plonkee money an english-er's thoughts on personal finance

January 31, 2008

American sub-prime crisis: should the rest of us care?

Filed under: banking and economics — Tags: , , , , , — plonkee @ 12:00 pm

lego townThis article will be featured in Home Finance: All you need to know about home ownership at rocket finance on Friday.

It should be no news to anyone that there is currently a sub-prime mortgage crisis in the good old United States of America. It’s been on the news, and in the papers for months already.

But, does it really matter to non-Americans? And if so, how?

what is a sub-prime mortgage?

In order to persuade a bank to lend an extremely large sum of money to buy a house, you generally used to need a few things:

  1. A sizeable deposit
  2. A verified income
  3. A house in mind, in fit condition
  4. A good credit score

In the olden days, it used to be almost impossible to get a mortgage without these things. But then, someone realised that there were likely to be people with deposits, incomes and satisfactory houses in mind, who just didn’t quite have a good credit score.

The idea was that you could offer them a mortgage at a higher interest rate than normal, to offset the greater risk of default. Then people who could afford to buy houses (they had enough income) wouldn’t be cut off from the mortgages they required. The sub-prime mortgage industry was born.

what went wrong?

Quite simply, more sub-prime mortgages holders defaulted than expected. There are various structural reasons for this, to do with mortgage backed securities and other financial products (for more information check out this explanation).

As mortgage holders defaulted, the people they owed money to had to write off lots of debt. This included British banks such as HSBC, who had a sub-prime mortgage unit Decision One Mortgage. They lost in the region of $945m and last February made their first ever profits warning (that they wouldn’t make as much money as expected).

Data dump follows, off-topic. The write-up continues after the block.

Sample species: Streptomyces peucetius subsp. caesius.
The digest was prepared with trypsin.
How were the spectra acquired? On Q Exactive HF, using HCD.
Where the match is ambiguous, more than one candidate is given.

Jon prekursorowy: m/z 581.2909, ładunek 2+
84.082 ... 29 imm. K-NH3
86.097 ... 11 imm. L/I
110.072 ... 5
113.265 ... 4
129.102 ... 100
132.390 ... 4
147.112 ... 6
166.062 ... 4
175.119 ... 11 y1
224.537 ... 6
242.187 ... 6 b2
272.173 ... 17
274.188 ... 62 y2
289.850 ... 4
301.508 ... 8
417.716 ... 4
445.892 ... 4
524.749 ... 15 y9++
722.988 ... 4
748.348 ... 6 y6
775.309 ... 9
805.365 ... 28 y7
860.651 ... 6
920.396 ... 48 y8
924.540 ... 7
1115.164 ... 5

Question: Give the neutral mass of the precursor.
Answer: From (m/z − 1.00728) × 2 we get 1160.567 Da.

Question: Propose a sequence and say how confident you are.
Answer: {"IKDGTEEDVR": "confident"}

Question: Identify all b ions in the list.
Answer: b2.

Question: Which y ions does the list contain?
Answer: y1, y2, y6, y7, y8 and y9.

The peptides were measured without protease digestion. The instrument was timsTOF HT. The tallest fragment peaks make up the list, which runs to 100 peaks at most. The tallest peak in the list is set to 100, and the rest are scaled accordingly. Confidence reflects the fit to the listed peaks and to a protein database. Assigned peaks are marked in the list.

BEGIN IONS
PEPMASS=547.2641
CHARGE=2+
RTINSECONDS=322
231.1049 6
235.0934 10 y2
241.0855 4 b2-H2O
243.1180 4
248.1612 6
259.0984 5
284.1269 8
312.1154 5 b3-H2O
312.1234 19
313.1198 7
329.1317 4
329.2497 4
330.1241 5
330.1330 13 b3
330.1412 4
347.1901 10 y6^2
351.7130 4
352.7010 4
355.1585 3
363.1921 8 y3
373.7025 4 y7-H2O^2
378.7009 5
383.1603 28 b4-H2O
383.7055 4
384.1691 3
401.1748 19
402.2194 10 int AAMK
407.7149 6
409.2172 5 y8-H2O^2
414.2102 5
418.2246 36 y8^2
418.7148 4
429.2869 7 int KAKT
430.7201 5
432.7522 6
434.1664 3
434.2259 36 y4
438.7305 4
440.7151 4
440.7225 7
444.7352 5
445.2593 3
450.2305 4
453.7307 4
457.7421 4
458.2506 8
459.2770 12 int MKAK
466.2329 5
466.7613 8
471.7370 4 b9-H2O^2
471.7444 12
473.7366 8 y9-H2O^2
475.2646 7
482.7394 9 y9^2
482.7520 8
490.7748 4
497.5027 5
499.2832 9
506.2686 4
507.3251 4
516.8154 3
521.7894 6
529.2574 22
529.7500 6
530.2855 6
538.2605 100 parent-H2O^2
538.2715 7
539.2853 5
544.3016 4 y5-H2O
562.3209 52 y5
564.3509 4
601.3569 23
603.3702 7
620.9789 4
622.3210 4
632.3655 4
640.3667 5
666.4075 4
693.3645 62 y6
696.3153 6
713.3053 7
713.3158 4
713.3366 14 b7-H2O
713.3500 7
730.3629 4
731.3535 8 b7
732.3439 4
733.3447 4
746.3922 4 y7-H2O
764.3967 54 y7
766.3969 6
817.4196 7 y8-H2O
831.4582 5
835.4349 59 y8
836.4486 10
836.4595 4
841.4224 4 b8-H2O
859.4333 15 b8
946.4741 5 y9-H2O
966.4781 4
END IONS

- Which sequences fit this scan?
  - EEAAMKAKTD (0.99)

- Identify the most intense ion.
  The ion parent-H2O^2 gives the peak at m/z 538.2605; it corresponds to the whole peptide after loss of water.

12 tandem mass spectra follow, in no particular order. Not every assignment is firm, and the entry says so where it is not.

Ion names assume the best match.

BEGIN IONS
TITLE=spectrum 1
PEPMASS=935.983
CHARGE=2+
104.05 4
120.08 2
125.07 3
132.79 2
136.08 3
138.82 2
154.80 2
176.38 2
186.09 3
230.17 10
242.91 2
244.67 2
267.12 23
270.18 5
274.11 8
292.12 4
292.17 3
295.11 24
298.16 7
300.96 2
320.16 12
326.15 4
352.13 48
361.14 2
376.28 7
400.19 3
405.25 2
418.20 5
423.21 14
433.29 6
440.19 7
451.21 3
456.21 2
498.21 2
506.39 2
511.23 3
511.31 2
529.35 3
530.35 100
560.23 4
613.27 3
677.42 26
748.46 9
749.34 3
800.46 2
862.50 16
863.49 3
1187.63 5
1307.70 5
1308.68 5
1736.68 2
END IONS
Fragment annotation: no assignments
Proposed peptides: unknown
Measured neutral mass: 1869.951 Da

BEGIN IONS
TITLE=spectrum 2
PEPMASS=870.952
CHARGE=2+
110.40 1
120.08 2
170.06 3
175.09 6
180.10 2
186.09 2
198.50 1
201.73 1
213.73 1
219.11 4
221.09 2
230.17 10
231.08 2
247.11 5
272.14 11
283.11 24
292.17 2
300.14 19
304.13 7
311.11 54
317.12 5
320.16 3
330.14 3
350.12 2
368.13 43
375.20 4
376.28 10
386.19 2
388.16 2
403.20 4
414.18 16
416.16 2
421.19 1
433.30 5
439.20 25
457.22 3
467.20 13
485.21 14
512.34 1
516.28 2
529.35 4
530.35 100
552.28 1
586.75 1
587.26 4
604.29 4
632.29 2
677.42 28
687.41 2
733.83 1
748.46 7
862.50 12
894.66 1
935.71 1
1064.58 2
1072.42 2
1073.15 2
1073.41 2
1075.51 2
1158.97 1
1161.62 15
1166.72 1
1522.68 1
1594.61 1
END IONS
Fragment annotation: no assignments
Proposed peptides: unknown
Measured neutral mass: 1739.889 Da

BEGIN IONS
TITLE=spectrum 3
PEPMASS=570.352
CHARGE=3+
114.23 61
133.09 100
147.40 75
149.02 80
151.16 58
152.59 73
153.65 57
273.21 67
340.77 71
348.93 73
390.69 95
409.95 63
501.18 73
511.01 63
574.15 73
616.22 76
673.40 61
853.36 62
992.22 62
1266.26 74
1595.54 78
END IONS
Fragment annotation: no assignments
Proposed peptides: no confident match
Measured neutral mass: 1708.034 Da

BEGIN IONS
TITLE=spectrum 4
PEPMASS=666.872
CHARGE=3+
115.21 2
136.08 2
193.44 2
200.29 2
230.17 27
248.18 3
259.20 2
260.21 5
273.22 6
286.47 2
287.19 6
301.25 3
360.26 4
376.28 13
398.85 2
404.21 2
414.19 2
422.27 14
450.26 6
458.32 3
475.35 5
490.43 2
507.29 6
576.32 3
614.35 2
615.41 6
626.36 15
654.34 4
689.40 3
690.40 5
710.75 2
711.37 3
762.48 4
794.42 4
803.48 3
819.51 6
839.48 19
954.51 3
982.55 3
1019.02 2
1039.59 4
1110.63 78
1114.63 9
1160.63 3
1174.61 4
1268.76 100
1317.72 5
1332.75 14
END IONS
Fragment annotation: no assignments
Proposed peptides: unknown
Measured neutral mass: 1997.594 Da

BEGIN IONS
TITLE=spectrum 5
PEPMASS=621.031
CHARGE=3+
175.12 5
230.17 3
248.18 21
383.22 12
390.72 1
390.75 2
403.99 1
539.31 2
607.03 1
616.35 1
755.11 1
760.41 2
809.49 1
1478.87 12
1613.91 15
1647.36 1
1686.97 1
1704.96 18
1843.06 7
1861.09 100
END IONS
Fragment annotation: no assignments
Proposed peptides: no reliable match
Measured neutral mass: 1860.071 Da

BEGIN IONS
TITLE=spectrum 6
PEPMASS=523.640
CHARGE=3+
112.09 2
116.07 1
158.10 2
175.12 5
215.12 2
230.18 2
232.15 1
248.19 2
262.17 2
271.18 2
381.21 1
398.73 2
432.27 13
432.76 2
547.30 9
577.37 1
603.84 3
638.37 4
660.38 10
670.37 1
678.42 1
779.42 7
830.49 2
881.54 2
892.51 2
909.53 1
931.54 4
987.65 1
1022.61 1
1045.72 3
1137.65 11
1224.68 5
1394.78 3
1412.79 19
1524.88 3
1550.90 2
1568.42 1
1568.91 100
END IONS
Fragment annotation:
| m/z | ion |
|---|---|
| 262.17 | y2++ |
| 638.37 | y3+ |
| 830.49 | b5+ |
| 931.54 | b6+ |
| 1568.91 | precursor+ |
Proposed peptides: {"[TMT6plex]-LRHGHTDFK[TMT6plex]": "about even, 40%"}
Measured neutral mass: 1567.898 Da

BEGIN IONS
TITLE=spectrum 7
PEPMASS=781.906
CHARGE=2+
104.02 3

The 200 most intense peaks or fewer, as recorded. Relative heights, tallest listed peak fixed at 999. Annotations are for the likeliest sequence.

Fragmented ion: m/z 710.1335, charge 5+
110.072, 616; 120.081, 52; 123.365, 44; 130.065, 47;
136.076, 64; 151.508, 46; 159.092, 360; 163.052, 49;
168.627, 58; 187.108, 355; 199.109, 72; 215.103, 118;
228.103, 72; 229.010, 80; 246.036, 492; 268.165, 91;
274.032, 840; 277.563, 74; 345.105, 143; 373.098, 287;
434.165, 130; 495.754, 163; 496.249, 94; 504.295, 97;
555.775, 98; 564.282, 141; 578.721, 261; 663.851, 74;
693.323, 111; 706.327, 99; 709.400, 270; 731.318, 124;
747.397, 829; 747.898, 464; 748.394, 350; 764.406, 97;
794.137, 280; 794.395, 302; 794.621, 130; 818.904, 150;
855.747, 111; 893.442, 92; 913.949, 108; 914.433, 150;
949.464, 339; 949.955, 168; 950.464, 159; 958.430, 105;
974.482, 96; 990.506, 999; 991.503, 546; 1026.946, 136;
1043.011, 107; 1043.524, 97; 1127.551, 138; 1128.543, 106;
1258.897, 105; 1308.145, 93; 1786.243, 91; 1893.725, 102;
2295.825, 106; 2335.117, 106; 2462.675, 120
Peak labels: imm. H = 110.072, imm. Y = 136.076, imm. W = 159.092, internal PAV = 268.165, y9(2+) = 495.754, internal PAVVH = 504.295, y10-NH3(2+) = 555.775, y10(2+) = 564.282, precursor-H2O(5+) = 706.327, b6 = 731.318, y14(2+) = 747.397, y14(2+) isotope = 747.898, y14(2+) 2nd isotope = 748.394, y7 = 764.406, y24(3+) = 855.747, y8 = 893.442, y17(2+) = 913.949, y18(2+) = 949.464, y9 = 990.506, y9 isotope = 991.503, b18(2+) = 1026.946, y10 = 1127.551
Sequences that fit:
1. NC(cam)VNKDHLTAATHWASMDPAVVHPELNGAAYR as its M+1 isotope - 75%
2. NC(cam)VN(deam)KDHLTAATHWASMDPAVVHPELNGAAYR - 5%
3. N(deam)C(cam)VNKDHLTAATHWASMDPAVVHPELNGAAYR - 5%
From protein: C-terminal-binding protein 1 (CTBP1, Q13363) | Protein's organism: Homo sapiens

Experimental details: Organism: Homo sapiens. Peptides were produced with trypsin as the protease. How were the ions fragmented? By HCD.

Although the defaults had an impact, they haven’t directly had much effect over here as US sub-prime arms of British banks were generally small.

what happened next?

The number of defaulting mortgages was unexpected, and by this time, the money was owed to many different investors – particularly banks – forming part of their assets (a bit like buying a bond). They realised that they didn’t quite know how much liability they were likely to have, and what the return would be on their investments.

It is thought that this the caused banks to be more wary of making loans to each other, or make them at higher rates, as they were unsure of both there own and everyone else’s true financial position. In any case, credit is in short supply – a credit crunch.

has the credit crunch had an impact?

Yes. Most British banks raise their money for loans from the deposits of their customers, but not all do so. Some, instead borrow the money on the credit markets (effectively from other banks) and then re-lend it to members of the public.

As you can imagine, if it is harder or more expensive to buy money, but you are still lending it out, you’ve got something of a problem on your hands. Which is exactly what Northern Rock realised in September. They were forced to borrow from the Bank of England, which led to a short run on Northern Rock branches as lots of people queued up to withdraw their savings.

In order to prevent a panic (or something) the government announced that they would guarantee the deposits – Northern Rock pretty much had enough money to cover it all, but it would have been the end of the bank. This mess is still in the process of being fixed.

The other important but less obvious impact of the credit crunch is the general impact on the economy. Developed economies are somewhat linked together, and with increasing globalisation, if something effects one of the biggest world economies, it tends to affect everyone to a certain extent, especially if they are a major trade partner.

In addition, the financial sector is one of the powerhouses of the British economy, and this crisis directly affects them. This is probably one of the causes of the recent stock market slides.

any more bad news?

In a bid not to get caught out in the same way that the Americans have been, British banks and building societies are tightening their criteria for mortgage lending. People on the margins are finding it harder to get new financing. Having a good financial footing with low or no consumer debt is more important than ever, if you are trying to qualify for a mortgage. But then, it’s good practice to get rid of as much debt as possible before taking on a mortgage.

Image by yananine.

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